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Argentina Soybean, Corn Production Estimates Lowered, as “Country’s Key Agricultural Region Battles Ongoing Drought”

In its monthly Oilseeds: World Markets and Trade report yesterday, the USDA’s Foreign Agricultural Service (FAS) indicated that, “For the third straight month, 2022/23 Argentina soybean production is lowered as hot and dry weather continues to strain the crop in key growing regions.

“Oilseeds: World Markets and Trade,” USDA- Foreign Agricultural Service (March 8, 2023).

“This month, production is down 8.0 million tons to a 14-year low of 33.0 million. Likewise, crush is forecast at the lowest level in over a decade.

Plummeting Argentina supplies and crush will have implications on global trade of soybeans, protein meal, and vegetable oils over the coming months.

Also yesterday, Reuters writer Maximilian Heath reported that, “Argentina’s Rosario grains exchange sharply cut its forecast for the country’s 2022/23 soybean harvest on Wednesday, dropping it to the lowest estimated this century and warning of future cuts as the country’s key agricultural region battles an ongoing drought.

“The new estimates put the current cycle’s soy crop at 27 million tonnes, below the 34.5 million tonnes seen in last month’s forecast and under the 27.5 million tonnes harvested in the 2000/2001 season, when a separate exchange, the Buenos Aires grains exchange, began keeping records.”

“Soy Climbs as USDA Slashes Argentine Crop Estimate By 20%,” by Michael Hirtzer. Bloomberg News (March 8, 2023).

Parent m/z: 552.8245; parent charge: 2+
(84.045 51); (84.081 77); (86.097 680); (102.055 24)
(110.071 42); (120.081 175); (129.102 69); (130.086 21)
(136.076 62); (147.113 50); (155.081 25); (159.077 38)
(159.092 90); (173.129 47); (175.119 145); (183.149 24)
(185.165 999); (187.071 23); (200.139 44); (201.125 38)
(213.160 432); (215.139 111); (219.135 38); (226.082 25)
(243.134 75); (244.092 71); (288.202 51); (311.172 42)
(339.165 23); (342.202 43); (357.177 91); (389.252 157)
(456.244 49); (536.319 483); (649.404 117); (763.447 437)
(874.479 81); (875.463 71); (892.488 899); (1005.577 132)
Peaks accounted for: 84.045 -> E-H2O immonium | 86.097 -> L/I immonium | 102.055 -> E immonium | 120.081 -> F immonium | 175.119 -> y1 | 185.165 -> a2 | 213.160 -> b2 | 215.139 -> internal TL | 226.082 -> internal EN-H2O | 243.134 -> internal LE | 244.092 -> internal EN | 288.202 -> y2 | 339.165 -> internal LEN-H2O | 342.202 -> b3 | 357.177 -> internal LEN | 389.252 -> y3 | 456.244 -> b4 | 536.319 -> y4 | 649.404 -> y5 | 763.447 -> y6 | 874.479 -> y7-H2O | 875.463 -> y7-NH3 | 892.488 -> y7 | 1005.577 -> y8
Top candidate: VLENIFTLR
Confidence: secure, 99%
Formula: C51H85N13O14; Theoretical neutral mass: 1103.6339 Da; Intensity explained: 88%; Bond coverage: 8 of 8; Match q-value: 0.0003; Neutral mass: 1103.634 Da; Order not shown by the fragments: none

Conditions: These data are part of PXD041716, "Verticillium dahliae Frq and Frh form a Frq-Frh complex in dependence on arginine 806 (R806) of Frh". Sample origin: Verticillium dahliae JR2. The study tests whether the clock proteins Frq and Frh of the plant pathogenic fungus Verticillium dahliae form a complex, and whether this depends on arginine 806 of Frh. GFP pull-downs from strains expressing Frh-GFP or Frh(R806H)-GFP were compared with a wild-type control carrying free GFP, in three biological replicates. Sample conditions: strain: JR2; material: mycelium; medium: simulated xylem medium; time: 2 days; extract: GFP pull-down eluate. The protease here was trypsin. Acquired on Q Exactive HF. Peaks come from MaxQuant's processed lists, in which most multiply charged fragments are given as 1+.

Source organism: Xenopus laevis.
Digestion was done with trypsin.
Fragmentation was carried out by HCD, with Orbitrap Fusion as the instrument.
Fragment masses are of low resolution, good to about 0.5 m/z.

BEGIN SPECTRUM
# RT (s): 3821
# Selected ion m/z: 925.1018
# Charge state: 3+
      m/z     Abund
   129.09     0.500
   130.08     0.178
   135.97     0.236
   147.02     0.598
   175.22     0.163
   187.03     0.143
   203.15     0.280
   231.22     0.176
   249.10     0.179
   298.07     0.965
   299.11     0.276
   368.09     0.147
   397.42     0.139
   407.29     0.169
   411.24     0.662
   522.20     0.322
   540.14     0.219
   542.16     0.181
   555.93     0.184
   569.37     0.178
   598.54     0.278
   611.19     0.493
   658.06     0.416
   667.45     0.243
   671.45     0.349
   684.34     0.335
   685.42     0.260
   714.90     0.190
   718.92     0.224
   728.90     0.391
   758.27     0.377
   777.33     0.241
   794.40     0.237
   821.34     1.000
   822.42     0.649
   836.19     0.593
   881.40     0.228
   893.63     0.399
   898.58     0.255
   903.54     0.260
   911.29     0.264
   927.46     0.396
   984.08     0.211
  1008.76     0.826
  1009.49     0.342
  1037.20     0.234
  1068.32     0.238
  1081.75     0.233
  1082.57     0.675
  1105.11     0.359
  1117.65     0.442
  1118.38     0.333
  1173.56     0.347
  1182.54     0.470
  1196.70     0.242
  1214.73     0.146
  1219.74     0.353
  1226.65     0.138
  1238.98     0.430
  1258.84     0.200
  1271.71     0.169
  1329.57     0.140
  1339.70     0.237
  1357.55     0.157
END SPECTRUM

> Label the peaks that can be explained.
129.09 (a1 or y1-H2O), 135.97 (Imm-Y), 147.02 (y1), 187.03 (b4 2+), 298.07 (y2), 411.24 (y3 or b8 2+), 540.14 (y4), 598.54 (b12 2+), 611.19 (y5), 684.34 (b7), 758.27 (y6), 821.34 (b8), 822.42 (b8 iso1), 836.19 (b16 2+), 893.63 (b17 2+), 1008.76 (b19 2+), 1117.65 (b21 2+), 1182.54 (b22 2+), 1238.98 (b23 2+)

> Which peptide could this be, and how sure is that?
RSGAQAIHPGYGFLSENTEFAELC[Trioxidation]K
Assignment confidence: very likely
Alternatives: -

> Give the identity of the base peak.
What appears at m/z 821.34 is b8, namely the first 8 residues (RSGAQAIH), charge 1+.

And Bloomberg writer Michael Hirtzer reported yesterday that, “Argentina, the world’s top shipper of soymeal and soyoil, will harvest 33 million tons of the beans this year, the USDA said in its monthly supply and demand report Wednesday. That’s a decline of 20% from its February estimate and the smallest crop since 2009.”

And with respect to corn, in its Grain: World Markets and Trade report yesterday, FAS stated that, “Argentina corn exports (Oct 2022 – Sep 2023) are forecast at 29.0 million tons, the lowest since 2017/18. This year’s production, like 2017/18, has been heavily impacted by drought, which is expected to reduce supplies available for export.

The cut comes at a difficult time for global corn supplies.

“At the start of the 2022/23 marketing year, U.S. exports were constrained by logistical problems and relatively uncompetitive prices. Since mid-January, U.S. price competitiveness has improved but export sales have been slow to respond. At the same time, export inspection data for January and February combined is about half of the average shipped during the same period in 2020/21 and 2021/22. As a result, the U.S. export forecast is trimmed by another 2.0 million tons this month. The renewal of the Black Sea Grain Initiative has yet to be renegotiated from its current March 18 expiration, leaving some uncertainty in the future of Ukraine’s grain exports.

“Grain: World Markets and Trade,” USDA- Foreign Agricultural Service (March 8, 2023).

“In stark contrast, Brazil is forecast to harvest a record crop of 125.0 million tons and export a record 52.0 million tons (Oct 2022 – Sep 2023). Though Brazil is expected to export large volumes between July and September after its safrinha harvest, ultimately, 2022/23 global trade is forecast down 2.6 million tons this month.”

Reuters News reported yesterday that, “U.S. corn supplies will be bigger than previously thought as the country’s export program faces stiff competition from a massive crop in Brazil, the government said on Wednesday.

Domestic end stocks of corn for the 2022/23 marketing year were pegged at 1.342 billion bushels, the U.S. Agriculture Department said in its monthly World Agricultural Supply and Demand Estimates report.

“That compares with the government’s February outlook for 1.267 billion bushels.”

Keith Good Photo

Keith Good is the Farm Policy News editor for the farmdoc project. He has previously worked for the USDA’s National Agricultural Statistics Service, and compiled the daily News Summary from 2003-2015. He is a graduate of Purdue University (M.S.- Agricultural Economics), and Southern Illinois University School of Law.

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